Securing and Monitoring Government Data Repositories: The Impact of the CMMC

If you work in a federal agency, know that data protection is on your shoulders—not those of your cloud provider. In this article, VP Brandon Shopp offers tips on ensuring your data is secure, even within a large cloud-based repository.

As cloud-based data repositories continue to expand, so do their security challenges. Part of the problem is these repositories often rely on data from various cloud providers. One example is the repository used by federal agencies to keep track of contractor compliance for Cybersecurity Maturity Model Certification (CMMC). There are many others throughout all levels of government.

Agencies are responsible for protecting the data held in these repositories. Cloud providers only guarantee the infrastructure; cybersecurity is the responsibility of agencies themselves. Agencies must take proactive measures to do whatever is necessary to secure and monitor their data repositories.

Let’s start by looking at disaster recovery and backups. As a best practice, agencies should consider implementing the 3-2-1 rule for backups to ensure post-incident recovery. Adhering to this rule requires maintaining at least three copies of important datasets over at least two different types of media, one of which should be stored offsite and preferably offline, hence the term “3-2-1 rule.”

Rotating media storage components (disks, tapes, storage locations, etc.) for local storage adds a layer of protection, as offline media backups can be used for recovery if online media has been corrupted by malware.

Storing sensitive agency data on a cloud service provider’s platform demands stringent security and monitoring tools. One method employs an automated vault for this information, either using the cloud service provider’s existing management tools or a product provided by an independent third-party software vendor.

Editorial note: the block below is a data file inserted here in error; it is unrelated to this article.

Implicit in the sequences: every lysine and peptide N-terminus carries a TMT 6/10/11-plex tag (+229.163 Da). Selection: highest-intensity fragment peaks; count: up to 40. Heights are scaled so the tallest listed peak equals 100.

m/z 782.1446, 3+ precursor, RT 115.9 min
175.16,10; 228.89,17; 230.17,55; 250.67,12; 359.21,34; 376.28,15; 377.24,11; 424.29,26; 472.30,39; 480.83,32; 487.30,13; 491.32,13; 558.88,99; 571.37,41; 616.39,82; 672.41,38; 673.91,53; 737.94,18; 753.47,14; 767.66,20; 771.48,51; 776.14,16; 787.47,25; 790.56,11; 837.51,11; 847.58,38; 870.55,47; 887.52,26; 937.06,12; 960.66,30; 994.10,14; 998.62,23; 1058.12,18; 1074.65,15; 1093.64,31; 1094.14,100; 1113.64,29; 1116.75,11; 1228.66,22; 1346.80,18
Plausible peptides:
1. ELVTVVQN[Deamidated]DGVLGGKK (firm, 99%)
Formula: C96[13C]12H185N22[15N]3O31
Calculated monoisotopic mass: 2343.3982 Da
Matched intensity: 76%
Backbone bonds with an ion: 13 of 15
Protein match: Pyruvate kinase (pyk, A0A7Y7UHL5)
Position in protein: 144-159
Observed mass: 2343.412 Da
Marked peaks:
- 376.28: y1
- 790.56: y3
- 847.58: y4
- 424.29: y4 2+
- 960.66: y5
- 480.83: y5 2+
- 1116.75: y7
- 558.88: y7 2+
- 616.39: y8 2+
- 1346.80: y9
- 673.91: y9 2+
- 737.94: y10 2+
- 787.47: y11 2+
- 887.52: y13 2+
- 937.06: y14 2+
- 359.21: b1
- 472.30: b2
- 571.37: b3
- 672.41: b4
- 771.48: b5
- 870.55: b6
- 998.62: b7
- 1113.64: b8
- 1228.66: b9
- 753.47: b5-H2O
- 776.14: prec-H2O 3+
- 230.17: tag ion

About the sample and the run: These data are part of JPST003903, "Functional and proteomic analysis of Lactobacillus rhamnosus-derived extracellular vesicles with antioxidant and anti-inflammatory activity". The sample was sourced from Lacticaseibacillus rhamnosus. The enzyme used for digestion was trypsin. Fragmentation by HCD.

In addition to backup and vault technologies, federal IT portfolios commonly employ log and event aggregators—also known as security information and event management (SIEM) tools—and privileged access management (PAM) tools for their systems and environment. A SIEM tool can give the team insight into the baseline usage, so anomalous behavior and access are more readily identifiable. PAM tools can provide privileged users with one-time passwords to temporarily give the user access rights for performing routine tasks requiring stringent security controls.

Authentication should be further hardened by enforcing a secure password policy for all users, privileged and otherwise. Employ a password manager to ensure hardened passwords are readily accessible to your users and they aren’t forced to rely on memory or sticky notes.

As agencies migrate data repositories and applications to the cloud, federal IT professionals need to secure a larger and more amorphous perimeter. Applying existing tools and best practices, accompanied by changes recommended by bodies charged with oversight, will best protect agency data while providing the secure access end users require.


Read the full Government Technology Insider article here.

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